When I was growing up, it was widely believed that colleges and universities were the part of our society with the widest scope for free expression and free speech. In the conformist America of the 1950s, the thinking ran, few people dared to say anything that went beyond a broad consensus. But on campus, anyone could say anything he liked.
Today, we live in an America with enormous cultural variety in which very few things are considered universally verboten. But on campus it’s different. There, saying something considerably milder than some of the double entendres you heard in cable-news coverage of the Anthony Weiner scandal can get you into big trouble.
These reflections are inspired by a seemingly innocuous 19-page letter sent on April 4 from the Department of Education’s Office of Civil Rights to colleges and universities. The letter was given prominence by Greg Lukianoff, president of the Foundation for Individual Rights in Education, which has done yeoman’s work opposing restrictive speech codes issued by colleges and universities.
OCR’s letter carries great weight, since there are few things a university president fears more than an OCR investigation, which can lead to losses of federal funds — which amount to billions in some cases.
The OCR letter includes a requirement that universities adopt a “preponderance of the evidence” standard of proof for deciding sexual harassment and sexual assault. In other words, in every case of alleged sexual harassment or sexual assault, a disciplinary board must decide on the basis of “more likely than not.”
That’s far short of the requirement in criminal law that charges must be proved beyond a reasonable doubt. And these disciplinary proceedings sometimes consider charges that could also be criminal, as in cases of alleged rape.
But more often they involve alleged offenses defined in vague terms and depending on subjective factors. Lukianoff notes that campus definitions of sexual harassment include “humor and jokes about sex in general that make someone feel uncomfortable” (University of California at Berkeley), “unwelcome sexual flirtations and inappropriate putdowns of individual persons or classes of people” (Iowa State University), and “elevator eyes” (Murray State University in Kentucky).
All of which means that just about any student can be hauled before a disciplinary committee. Jokes about sex will almost always make someone uncomfortable, after all, and usually you can’t be sure if flirting will be welcome except after the fact. And how do you define “elevator eyes”?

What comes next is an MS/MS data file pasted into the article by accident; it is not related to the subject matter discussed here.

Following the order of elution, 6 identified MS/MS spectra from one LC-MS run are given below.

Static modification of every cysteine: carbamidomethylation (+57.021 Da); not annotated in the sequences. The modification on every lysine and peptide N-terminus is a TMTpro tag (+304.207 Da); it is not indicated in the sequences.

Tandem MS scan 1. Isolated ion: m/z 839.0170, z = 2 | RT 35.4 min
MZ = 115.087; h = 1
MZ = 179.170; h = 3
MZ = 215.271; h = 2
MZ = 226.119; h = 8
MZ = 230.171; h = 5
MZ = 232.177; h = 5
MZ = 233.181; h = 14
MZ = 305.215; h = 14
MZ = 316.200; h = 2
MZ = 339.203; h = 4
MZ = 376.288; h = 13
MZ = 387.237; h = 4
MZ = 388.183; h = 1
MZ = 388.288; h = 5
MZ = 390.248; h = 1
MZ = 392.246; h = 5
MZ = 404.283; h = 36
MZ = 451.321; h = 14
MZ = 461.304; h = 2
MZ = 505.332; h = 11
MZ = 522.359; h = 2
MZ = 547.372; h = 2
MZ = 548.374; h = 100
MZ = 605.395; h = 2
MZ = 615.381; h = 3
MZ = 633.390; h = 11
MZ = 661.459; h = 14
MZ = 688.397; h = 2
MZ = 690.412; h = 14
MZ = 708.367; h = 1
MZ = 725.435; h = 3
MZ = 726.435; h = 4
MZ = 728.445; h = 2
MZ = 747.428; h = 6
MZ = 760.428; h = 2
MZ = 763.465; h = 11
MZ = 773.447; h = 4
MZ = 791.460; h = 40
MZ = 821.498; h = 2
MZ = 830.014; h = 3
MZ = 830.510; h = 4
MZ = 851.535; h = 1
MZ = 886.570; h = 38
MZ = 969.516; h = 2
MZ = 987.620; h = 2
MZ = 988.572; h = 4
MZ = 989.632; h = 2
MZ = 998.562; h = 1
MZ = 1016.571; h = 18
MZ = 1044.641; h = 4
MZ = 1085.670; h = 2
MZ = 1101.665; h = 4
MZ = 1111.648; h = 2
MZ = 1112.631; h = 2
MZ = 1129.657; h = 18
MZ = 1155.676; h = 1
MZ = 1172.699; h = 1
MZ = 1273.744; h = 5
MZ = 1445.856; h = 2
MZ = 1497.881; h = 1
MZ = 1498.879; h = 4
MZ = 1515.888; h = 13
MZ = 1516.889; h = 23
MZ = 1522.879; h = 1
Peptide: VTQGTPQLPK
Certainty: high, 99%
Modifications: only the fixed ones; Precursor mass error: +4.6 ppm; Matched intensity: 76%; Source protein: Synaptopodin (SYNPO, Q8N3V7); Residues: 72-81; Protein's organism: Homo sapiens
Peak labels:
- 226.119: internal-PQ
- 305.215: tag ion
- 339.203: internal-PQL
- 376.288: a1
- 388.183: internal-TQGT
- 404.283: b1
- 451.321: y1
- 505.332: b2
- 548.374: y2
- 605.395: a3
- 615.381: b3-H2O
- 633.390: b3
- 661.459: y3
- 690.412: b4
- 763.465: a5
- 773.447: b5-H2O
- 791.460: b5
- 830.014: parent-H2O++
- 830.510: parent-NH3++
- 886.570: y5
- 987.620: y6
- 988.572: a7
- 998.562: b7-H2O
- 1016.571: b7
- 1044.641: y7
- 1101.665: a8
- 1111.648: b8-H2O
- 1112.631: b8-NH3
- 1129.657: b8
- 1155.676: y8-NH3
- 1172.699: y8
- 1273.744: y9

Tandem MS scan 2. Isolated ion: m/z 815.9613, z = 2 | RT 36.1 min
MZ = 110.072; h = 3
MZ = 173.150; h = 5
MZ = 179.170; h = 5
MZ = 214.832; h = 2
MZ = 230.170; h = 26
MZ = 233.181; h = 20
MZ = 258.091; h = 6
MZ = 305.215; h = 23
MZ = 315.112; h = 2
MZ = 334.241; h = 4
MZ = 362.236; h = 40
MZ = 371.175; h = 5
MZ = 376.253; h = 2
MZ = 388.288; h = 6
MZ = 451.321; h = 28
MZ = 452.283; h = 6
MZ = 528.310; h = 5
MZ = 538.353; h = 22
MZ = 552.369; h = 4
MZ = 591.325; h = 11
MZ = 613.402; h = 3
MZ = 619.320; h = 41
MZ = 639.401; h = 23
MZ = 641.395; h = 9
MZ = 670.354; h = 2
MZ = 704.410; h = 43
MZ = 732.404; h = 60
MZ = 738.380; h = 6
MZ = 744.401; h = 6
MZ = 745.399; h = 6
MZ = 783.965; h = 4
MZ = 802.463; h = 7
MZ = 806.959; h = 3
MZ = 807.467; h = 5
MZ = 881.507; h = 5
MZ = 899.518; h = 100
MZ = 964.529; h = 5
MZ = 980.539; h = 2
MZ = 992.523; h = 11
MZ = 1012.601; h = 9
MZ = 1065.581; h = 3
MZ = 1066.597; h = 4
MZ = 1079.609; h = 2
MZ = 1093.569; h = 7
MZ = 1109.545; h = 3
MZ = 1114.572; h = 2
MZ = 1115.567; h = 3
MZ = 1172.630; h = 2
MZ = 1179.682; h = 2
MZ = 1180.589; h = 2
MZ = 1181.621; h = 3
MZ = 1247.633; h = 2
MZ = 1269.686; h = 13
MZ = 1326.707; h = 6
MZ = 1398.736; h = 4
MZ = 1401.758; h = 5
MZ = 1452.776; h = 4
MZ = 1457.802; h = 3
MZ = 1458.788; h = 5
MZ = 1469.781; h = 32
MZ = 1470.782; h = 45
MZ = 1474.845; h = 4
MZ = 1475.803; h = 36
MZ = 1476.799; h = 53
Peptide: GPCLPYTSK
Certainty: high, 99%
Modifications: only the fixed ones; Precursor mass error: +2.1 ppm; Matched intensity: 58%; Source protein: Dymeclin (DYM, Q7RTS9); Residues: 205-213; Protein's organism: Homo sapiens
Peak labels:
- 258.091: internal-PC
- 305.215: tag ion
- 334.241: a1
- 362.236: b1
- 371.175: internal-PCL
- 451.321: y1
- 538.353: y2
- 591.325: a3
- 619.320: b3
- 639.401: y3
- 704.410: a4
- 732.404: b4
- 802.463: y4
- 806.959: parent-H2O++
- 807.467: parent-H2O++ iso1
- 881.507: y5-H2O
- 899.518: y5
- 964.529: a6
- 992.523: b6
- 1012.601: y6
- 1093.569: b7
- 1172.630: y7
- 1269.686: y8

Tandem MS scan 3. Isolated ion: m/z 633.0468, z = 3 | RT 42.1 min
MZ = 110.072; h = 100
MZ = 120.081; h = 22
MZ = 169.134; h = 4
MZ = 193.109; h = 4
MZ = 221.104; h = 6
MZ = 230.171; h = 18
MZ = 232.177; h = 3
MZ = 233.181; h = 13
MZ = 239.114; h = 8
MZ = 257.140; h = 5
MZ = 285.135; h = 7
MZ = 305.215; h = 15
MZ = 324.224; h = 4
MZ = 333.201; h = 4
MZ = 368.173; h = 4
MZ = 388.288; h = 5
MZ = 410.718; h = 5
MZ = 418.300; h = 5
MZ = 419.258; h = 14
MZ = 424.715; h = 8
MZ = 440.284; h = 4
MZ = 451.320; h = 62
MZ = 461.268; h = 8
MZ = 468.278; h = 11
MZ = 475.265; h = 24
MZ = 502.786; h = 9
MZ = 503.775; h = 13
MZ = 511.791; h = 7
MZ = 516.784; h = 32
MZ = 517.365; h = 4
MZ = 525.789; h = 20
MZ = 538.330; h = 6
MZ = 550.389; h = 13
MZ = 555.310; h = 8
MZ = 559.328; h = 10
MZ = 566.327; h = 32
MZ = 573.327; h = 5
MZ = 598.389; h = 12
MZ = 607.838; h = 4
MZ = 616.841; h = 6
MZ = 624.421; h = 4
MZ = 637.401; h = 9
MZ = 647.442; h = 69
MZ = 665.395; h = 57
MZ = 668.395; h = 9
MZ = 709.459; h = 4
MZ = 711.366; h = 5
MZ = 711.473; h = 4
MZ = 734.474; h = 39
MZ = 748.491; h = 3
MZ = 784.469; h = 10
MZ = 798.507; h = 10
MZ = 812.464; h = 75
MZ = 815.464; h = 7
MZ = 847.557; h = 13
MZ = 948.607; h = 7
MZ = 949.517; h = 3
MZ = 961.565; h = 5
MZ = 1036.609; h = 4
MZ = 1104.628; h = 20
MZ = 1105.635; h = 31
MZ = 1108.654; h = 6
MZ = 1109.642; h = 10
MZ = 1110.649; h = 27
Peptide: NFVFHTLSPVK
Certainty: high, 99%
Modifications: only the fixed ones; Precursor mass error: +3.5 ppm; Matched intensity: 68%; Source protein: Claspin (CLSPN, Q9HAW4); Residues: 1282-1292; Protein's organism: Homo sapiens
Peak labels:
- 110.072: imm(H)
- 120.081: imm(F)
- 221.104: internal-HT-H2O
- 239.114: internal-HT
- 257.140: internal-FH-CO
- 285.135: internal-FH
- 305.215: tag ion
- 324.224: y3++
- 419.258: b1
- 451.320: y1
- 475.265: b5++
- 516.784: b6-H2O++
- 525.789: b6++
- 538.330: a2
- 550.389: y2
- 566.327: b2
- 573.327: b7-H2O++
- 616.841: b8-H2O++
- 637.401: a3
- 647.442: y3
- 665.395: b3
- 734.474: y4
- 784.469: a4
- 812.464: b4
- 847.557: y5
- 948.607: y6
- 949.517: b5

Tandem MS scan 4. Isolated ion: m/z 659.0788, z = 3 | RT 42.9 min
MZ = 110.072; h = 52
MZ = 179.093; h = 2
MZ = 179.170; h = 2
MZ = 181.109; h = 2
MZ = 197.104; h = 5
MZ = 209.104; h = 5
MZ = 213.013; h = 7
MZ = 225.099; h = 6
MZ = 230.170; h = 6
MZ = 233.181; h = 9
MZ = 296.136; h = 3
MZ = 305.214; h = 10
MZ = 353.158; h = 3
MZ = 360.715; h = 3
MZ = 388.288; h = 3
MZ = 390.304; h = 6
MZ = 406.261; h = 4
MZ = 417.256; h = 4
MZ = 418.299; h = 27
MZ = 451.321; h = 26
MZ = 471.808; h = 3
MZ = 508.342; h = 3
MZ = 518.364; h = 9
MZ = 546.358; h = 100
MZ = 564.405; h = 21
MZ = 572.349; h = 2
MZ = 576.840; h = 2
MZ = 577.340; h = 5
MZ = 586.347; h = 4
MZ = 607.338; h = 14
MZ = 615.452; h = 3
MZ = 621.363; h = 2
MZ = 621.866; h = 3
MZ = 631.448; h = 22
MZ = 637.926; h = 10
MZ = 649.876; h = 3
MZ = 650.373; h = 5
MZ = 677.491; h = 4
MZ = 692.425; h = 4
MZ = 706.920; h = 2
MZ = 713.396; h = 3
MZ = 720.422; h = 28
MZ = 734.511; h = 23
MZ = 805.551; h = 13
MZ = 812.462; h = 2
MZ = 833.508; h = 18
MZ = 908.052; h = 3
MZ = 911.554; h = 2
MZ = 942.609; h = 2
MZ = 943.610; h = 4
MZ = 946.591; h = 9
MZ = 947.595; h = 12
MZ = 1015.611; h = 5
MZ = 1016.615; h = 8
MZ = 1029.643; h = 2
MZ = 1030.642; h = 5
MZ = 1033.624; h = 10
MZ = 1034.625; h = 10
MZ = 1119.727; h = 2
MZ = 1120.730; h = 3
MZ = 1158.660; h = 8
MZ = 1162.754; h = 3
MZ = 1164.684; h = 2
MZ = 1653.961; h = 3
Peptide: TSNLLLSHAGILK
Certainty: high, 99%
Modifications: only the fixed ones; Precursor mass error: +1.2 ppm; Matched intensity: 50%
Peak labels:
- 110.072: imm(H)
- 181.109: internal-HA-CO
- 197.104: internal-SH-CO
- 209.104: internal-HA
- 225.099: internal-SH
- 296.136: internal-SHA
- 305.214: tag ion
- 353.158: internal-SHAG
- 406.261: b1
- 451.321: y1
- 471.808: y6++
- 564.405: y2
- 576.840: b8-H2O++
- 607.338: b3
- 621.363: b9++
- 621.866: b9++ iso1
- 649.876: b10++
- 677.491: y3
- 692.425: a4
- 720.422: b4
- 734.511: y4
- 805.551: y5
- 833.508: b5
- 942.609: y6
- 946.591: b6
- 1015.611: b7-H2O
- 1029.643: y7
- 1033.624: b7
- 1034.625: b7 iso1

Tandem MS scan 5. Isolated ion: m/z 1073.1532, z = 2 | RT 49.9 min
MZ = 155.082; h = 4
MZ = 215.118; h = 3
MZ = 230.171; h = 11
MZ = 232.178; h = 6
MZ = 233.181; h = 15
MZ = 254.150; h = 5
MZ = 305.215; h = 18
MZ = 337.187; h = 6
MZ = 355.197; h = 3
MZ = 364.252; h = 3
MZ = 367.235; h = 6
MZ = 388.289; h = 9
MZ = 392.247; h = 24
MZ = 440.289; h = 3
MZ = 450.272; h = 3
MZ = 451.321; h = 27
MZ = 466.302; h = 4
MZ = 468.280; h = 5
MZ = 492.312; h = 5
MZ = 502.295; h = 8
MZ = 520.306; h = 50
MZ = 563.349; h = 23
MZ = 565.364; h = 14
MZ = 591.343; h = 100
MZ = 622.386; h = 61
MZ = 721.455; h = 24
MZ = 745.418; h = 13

Given the prevailing attitudes among faculty and university administrators, it’s not hard to guess who will be the target of most such proceedings. You only have to remember how rapidly and readily top administrators and dozens of faculty members were ready to castigate as guilty of rape the Duke lacrosse players who, as North Carolina attorney general Roy Cooper concluded, were absolutely innocent.
What the seemingly misnamed Office of Civil Rights is doing here is demanding the setting up of kangaroo courts and the dispensing of what I would call Marsupial Justice against students who are disfavored by campus denizens because of their gender or race or political attitude. Alice in Wonderland’s Red Queen would approve.
As Lukianoff points out, OCR had other alternatives. The Supreme Court in a 1999 case defined sexual harassment as conduct “so severe, pervasive, and objectively offensive, and that so undermines and detracts from the victims’ educational experience, that the victim-students are effectively denied equal access to an institution’s resources and opportunities.” In other words, more than a couple of tasteless jokes or a moment of elevator eyes.
Lukianoff and FIRE have an admirable record of defending students’ and faculty members’ free speech regardless of their point of view, but anyone familiar with their work knows that the most frequent targets of campus disciplinary groups are male, conservative, religious, or some combination thereof.
I wonder whether there is some connection between this and the dwindling percentage of men who enroll in and graduate from college. Are we allowing — and encouraging — our university administrators to create an atmosphere so unwelcoming and hostile to males that we are missing out on the contributions they could make with a college or graduate degree?
Education secretary Arne Duncan has shown an admirable openness to argument and intellectual debate. Perhaps someone will ask him whether he wants his department to be encouraging kangaroo courts and Marsupial Justice on campuses across the country.
— Michael Barone is senior political analyst for theWashington Examiner. © 2011, The Washington Examiner.